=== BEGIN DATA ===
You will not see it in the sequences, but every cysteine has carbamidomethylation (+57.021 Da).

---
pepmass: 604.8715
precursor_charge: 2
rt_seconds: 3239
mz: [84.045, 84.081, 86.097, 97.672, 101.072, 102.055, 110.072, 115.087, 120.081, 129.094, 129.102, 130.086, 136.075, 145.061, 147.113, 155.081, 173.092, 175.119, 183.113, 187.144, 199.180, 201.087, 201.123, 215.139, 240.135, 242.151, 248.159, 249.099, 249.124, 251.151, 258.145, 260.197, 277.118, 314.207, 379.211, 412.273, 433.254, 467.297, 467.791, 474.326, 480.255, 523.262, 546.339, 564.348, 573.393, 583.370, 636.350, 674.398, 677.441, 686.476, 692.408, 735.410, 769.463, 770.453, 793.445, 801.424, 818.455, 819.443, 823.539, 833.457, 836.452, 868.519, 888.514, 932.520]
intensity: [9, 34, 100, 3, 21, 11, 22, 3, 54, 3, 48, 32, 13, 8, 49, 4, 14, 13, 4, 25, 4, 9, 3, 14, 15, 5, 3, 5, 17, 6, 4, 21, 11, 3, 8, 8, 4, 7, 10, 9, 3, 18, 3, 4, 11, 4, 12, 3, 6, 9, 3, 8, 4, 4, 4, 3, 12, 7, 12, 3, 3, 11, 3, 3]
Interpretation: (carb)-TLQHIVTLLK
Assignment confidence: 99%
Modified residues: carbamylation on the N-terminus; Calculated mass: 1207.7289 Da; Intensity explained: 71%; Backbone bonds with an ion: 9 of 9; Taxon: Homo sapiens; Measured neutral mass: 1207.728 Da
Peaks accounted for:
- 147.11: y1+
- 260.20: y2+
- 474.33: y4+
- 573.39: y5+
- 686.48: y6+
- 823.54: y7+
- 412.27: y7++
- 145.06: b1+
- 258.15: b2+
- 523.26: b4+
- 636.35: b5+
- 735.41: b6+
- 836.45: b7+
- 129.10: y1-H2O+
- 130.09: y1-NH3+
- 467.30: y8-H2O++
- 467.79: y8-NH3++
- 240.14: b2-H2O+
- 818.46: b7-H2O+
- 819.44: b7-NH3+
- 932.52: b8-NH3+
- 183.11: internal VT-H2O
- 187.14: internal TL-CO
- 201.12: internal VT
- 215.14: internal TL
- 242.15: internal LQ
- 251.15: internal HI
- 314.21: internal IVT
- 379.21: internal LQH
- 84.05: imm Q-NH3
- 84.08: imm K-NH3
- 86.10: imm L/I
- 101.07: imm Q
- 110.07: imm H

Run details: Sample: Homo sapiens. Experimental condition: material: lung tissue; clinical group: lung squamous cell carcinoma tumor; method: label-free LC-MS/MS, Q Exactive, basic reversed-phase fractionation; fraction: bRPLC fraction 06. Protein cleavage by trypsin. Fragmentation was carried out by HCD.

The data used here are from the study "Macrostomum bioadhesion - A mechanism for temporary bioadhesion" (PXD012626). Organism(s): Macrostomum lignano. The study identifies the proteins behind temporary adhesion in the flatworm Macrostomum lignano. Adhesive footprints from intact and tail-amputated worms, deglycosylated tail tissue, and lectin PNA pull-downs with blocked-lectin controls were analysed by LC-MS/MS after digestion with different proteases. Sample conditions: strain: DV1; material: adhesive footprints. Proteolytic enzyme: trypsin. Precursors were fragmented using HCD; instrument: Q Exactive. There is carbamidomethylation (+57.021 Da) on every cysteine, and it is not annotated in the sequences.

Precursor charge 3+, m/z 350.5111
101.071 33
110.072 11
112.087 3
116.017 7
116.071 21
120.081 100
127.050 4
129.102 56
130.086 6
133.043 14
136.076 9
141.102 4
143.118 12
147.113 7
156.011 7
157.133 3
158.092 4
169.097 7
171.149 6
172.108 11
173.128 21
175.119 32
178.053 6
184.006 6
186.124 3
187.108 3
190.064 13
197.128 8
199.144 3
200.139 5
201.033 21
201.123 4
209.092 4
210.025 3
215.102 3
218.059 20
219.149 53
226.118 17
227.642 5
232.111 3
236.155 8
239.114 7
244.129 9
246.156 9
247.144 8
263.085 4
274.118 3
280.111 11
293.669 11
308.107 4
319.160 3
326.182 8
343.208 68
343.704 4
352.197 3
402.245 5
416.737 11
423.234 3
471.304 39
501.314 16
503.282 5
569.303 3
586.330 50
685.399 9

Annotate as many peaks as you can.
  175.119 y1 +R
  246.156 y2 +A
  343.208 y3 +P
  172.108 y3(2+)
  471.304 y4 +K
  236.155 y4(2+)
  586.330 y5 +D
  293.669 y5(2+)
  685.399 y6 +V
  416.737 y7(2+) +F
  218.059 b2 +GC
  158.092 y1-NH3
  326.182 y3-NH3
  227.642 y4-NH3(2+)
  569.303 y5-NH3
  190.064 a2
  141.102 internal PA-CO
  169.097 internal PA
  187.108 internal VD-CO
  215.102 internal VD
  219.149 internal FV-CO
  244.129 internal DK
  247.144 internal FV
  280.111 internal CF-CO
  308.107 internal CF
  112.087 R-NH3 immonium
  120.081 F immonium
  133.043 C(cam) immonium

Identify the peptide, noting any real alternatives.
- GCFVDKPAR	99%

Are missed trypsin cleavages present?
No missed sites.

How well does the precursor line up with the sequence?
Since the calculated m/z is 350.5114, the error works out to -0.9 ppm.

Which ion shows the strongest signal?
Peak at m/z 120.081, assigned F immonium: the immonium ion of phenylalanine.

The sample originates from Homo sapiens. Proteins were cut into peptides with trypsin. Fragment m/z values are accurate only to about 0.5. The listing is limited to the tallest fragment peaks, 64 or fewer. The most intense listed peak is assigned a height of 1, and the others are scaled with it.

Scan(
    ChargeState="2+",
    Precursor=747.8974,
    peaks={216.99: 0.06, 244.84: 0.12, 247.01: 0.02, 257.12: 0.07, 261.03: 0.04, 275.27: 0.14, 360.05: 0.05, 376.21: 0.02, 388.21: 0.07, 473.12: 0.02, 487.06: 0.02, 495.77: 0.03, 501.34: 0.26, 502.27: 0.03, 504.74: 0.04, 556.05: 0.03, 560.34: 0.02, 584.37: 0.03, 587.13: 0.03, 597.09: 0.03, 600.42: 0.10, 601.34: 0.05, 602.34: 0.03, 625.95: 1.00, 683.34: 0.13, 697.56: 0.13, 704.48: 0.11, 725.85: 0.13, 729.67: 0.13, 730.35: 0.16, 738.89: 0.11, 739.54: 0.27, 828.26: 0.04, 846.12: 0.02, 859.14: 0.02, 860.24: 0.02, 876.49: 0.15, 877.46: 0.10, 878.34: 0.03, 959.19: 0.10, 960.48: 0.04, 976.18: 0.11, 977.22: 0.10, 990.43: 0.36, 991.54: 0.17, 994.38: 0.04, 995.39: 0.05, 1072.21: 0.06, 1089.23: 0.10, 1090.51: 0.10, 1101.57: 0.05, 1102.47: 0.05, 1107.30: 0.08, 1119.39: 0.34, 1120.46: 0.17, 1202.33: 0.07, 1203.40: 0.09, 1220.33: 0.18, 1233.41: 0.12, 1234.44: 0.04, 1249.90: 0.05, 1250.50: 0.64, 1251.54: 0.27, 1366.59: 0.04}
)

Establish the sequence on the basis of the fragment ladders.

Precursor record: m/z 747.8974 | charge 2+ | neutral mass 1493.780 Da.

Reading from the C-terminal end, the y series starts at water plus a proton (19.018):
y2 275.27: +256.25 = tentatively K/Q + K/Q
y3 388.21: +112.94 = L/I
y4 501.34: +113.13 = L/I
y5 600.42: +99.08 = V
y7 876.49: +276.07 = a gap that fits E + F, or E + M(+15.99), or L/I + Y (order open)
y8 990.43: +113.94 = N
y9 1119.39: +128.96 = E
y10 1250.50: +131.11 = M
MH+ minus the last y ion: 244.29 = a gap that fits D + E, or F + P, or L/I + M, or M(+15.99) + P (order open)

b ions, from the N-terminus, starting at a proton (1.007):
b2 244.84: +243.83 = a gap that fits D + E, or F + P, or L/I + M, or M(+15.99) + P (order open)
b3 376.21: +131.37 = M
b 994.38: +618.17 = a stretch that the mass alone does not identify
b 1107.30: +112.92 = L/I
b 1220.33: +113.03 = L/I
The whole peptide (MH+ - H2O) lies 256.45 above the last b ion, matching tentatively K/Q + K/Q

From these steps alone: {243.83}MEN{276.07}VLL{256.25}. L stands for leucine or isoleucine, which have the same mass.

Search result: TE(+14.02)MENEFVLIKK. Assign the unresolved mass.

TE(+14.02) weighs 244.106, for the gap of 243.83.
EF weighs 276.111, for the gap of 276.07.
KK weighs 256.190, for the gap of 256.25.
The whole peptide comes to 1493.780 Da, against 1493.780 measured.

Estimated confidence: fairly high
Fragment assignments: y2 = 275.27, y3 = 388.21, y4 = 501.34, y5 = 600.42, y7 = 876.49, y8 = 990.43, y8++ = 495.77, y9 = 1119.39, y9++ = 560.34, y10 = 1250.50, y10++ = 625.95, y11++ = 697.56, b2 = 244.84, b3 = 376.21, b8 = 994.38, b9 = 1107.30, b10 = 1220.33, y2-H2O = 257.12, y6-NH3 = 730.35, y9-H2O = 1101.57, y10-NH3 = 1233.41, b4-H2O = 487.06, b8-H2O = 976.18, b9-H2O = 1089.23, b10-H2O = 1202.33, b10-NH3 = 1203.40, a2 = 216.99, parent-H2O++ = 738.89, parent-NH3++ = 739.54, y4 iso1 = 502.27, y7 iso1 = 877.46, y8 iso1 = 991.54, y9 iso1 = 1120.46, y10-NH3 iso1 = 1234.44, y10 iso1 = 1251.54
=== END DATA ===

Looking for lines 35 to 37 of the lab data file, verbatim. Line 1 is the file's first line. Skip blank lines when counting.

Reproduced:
- 201.12: internal VT
- 215.14: internal TL
- 242.15: internal LQ